The conventional wisdom is that human trafficking is a major problem today, victimizing millions of people every year. The estimates range widely: from 600,000 to 4 million annual trafficking victims and 8 to 27 million persons in slavery. In 2010, the US State Department asserted that 1.8 per 1,000 persons in the world (0.18 percent) are trafficked every year. No sources have ever been provided to document any of these figures, yet they were quickly recapitulated in the media and by various government and international agencies, giving them the veneer of credibility.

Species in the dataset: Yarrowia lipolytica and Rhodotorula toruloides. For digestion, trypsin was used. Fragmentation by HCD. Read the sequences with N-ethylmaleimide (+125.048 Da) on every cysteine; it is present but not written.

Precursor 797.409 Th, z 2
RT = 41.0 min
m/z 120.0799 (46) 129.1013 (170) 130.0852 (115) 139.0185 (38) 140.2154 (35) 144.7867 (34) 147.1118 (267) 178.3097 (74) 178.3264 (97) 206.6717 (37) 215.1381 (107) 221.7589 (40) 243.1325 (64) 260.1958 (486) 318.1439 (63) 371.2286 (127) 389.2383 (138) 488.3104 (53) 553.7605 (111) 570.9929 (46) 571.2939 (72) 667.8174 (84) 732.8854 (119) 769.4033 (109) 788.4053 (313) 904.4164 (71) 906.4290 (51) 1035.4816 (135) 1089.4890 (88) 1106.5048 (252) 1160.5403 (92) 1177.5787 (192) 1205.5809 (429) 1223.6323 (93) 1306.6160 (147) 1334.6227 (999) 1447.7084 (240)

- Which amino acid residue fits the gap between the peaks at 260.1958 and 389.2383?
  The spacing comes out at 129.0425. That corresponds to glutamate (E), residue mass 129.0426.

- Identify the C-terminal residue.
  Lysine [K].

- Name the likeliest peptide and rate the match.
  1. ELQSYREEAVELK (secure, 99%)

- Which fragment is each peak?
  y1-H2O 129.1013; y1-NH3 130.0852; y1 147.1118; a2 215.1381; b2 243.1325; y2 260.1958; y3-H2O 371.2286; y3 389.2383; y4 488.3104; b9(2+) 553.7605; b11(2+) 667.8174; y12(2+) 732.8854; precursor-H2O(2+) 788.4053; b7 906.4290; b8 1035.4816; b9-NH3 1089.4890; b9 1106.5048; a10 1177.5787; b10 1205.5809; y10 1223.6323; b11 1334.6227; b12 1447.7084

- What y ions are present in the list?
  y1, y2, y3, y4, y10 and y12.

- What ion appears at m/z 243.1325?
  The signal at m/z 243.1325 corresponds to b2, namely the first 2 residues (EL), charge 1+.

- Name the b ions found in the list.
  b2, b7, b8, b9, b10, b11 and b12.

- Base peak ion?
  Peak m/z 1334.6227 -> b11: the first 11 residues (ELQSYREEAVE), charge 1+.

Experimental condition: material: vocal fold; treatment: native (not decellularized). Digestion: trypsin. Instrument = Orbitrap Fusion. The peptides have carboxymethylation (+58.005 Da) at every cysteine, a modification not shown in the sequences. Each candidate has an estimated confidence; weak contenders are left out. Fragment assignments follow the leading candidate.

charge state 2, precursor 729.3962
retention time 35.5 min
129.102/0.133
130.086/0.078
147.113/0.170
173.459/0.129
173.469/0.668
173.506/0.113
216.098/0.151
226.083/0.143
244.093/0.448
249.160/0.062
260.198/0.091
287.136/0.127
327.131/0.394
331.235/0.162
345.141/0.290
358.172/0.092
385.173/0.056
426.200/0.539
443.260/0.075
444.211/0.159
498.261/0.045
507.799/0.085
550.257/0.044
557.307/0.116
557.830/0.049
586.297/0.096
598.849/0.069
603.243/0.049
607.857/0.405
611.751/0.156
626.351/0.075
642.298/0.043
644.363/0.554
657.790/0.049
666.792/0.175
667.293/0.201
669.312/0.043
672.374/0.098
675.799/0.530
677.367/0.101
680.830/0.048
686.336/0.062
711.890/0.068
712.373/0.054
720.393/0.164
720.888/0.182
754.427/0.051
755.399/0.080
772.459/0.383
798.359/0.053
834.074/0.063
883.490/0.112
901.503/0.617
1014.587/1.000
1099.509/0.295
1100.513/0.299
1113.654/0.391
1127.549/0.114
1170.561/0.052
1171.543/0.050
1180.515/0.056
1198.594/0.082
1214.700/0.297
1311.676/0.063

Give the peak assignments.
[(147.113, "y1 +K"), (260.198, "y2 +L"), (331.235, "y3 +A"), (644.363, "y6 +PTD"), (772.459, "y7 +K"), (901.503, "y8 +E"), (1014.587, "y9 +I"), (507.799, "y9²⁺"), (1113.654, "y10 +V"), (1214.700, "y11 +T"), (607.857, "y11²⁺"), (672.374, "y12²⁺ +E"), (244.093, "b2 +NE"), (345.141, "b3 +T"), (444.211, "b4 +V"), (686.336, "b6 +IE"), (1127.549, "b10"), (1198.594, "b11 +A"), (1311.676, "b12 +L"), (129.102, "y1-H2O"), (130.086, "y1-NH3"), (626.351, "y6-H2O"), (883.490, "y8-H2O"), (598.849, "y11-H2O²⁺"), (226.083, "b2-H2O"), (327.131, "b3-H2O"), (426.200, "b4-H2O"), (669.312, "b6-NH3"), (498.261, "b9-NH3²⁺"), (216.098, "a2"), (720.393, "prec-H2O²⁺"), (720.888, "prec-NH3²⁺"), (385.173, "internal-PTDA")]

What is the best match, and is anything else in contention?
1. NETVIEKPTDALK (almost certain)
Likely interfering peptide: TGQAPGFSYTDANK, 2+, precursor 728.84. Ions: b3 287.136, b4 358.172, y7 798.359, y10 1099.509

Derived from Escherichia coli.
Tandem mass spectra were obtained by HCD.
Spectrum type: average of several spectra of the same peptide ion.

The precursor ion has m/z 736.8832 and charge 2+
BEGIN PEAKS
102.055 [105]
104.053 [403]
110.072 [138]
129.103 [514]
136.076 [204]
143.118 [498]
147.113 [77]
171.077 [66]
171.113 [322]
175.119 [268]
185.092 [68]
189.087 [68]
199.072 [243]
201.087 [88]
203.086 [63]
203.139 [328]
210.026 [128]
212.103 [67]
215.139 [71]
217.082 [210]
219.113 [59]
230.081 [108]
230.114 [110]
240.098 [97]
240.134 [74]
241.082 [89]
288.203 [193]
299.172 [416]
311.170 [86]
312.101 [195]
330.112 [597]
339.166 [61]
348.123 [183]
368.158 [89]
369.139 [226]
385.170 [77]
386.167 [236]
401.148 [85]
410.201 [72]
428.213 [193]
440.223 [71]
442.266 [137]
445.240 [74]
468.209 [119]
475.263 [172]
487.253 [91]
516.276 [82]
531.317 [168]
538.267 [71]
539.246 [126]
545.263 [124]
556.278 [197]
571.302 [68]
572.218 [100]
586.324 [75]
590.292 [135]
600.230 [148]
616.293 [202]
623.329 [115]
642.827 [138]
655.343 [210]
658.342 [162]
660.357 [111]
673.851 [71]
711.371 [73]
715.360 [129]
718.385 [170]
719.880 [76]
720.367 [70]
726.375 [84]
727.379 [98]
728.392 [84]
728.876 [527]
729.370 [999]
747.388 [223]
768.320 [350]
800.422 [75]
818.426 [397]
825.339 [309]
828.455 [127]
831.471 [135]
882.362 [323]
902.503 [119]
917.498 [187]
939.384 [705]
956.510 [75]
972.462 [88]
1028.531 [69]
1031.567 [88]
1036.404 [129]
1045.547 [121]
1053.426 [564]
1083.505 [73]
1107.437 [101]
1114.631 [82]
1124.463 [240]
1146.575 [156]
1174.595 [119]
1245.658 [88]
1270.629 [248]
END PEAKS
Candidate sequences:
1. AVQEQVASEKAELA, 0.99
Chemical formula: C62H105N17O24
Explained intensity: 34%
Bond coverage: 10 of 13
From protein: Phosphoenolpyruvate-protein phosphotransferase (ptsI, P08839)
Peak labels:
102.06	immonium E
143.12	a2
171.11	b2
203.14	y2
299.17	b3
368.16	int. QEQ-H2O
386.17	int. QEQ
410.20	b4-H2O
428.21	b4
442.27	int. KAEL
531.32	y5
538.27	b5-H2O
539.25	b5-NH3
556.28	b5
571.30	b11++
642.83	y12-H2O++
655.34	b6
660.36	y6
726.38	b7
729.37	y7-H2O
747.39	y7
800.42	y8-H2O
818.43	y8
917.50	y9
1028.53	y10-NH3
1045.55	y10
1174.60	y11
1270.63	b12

However humanitarian their goals, many of the agencies and interest groups involved in anti-trafficking efforts have a vested interest in inflating the magnitude of the problem. The larger it appears, the greater the amount of attention human trafficking receives from the media, politicians, and the public. Government financial contributions to organizations involved in the trafficking arena, some of which have little or no expertise in the area, also increase with the exposure. Many independent analysts have criticized the lack of documentation for the estimates, but they have been completely overshadowed by those who insist the magnitude of the problem is both huge and growing worldwide. [Read more] – Michael’s Blog